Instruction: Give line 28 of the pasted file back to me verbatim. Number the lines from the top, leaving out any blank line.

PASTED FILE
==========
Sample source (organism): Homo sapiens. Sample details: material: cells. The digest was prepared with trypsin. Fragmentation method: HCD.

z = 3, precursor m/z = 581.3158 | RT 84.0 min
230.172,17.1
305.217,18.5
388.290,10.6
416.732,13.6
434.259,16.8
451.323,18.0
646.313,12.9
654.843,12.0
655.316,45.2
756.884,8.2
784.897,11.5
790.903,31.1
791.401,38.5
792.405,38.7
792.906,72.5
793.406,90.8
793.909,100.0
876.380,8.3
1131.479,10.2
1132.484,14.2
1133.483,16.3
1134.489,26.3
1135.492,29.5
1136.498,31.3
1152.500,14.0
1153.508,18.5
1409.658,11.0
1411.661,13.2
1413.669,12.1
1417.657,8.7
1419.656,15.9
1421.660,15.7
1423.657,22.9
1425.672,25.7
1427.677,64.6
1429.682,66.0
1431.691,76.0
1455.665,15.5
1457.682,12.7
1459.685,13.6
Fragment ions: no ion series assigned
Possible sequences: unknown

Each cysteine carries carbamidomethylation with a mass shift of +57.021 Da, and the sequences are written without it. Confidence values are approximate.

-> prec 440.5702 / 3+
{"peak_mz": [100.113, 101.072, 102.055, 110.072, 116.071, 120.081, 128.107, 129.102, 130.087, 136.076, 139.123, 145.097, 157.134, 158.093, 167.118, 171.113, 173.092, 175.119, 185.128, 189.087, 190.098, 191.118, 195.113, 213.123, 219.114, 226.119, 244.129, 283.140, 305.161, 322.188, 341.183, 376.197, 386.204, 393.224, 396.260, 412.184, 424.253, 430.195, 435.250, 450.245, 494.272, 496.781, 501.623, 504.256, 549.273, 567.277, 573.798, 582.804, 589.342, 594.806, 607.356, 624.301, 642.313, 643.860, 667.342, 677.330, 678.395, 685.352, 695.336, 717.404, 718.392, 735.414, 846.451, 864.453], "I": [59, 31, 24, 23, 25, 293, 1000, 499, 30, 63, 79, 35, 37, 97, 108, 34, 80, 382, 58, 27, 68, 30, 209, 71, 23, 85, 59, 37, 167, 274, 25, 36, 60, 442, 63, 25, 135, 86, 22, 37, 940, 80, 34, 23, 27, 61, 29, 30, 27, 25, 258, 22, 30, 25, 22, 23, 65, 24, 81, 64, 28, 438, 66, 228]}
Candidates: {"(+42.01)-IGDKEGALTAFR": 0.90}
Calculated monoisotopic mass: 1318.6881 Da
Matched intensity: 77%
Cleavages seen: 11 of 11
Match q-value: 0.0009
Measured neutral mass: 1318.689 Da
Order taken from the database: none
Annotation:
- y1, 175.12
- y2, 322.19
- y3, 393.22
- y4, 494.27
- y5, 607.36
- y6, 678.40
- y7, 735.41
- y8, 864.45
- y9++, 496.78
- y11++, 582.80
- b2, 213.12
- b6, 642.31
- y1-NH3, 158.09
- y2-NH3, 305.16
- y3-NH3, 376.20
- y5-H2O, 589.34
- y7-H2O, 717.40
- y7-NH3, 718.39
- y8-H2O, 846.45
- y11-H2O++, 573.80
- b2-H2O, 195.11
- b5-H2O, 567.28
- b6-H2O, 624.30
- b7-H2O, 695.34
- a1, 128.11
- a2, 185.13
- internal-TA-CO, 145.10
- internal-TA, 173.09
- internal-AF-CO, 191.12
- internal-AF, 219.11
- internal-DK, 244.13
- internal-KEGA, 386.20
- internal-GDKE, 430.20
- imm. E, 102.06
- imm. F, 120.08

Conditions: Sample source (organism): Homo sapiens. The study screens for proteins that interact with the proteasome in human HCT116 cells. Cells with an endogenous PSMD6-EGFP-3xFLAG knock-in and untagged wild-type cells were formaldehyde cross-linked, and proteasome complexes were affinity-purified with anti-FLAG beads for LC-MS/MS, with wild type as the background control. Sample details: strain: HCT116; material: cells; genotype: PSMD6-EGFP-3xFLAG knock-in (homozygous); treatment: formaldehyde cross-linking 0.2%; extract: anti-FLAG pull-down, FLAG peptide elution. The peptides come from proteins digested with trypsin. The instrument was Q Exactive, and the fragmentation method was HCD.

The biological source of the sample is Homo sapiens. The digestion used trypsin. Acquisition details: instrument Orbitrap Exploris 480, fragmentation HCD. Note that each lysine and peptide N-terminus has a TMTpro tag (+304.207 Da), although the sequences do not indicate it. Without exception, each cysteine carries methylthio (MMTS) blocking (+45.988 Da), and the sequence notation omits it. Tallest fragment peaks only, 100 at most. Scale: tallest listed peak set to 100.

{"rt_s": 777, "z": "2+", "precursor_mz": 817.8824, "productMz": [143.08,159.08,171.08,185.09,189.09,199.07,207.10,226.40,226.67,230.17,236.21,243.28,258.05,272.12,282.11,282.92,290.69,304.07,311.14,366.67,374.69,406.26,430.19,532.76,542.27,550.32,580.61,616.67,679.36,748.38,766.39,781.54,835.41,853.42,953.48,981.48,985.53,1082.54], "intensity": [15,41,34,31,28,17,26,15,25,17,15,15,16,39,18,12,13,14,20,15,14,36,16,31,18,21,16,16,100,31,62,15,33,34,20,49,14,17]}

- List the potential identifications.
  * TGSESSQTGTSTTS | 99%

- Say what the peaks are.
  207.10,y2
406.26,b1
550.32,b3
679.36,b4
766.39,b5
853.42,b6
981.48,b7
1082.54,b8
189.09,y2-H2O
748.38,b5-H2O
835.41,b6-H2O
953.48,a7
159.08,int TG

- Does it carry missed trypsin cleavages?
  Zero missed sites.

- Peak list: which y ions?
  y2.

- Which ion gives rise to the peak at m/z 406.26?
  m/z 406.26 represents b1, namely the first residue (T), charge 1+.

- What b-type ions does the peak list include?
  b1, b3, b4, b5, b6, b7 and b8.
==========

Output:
1153.508,18.5